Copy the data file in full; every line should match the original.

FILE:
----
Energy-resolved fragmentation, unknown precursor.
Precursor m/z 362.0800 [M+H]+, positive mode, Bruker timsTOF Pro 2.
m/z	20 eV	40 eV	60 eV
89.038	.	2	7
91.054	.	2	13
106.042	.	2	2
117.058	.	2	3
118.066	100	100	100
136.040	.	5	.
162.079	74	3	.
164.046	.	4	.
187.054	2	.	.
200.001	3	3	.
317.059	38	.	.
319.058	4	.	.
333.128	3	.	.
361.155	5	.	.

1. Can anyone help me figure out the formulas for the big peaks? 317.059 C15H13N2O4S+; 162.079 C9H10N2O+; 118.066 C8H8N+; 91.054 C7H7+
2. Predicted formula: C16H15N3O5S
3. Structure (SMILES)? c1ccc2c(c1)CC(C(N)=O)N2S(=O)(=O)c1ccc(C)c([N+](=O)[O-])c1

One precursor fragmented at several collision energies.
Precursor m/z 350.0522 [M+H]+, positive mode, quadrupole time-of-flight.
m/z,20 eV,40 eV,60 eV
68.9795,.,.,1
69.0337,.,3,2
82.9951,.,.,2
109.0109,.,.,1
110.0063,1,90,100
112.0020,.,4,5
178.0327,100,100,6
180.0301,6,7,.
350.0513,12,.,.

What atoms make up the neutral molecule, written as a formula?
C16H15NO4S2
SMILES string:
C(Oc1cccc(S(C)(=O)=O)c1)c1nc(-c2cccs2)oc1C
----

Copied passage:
Energy-resolved fragmentation, unknown precursor.
Precursor m/z 362.0800 [M+H]+, positive mode, Bruker timsTOF Pro 2.
m/z	20 eV	40 eV	60 eV
89.038	.	2	7
91.054	.	2	13
106.042	.	2	2
117.058	.	2	3
118.066	100	100	100
136.040	.	5	.
162.079	74	3	.
164.046	.	4	.
187.054	2	.	.
200.001	3	3	.
317.059	38	.	.
319.058	4	.	.
333.128	3	.	.
361.155	5	.	.

1. Can anyone help me figure out the formulas for the big peaks? 317.059 C15H13N2O4S+; 162.079 C9H10N2O+; 118.066 C8H8N+; 91.054 C7H7+
2. Predicted formula: C16H15N3O5S
3. Structure (SMILES)? c1ccc2c(c1)CC(C(N)=O)N2S(=O)(=O)c1ccc(C)c([N+](=O)[O-])c1

One precursor fragmented at several collision energies.
Precursor m/z 350.0522 [M+H]+, positive mode, quadrupole time-of-flight.
m/z,20 eV,40 eV,60 eV
68.9795,.,.,1
69.0337,.,3,2
82.9951,.,.,2
109.0109,.,.,1
110.0063,1,90,100
112.0020,.,4,5
178.0327,100,100,6
180.0301,6,7,.
350.0513,12,.,.

What atoms make up the neutral molecule, written as a formula?
C16H15NO4S2
SMILES string:
C(Oc1cccc(S(C)(=O)=O)c1)c1nc(-c2cccs2)oc1C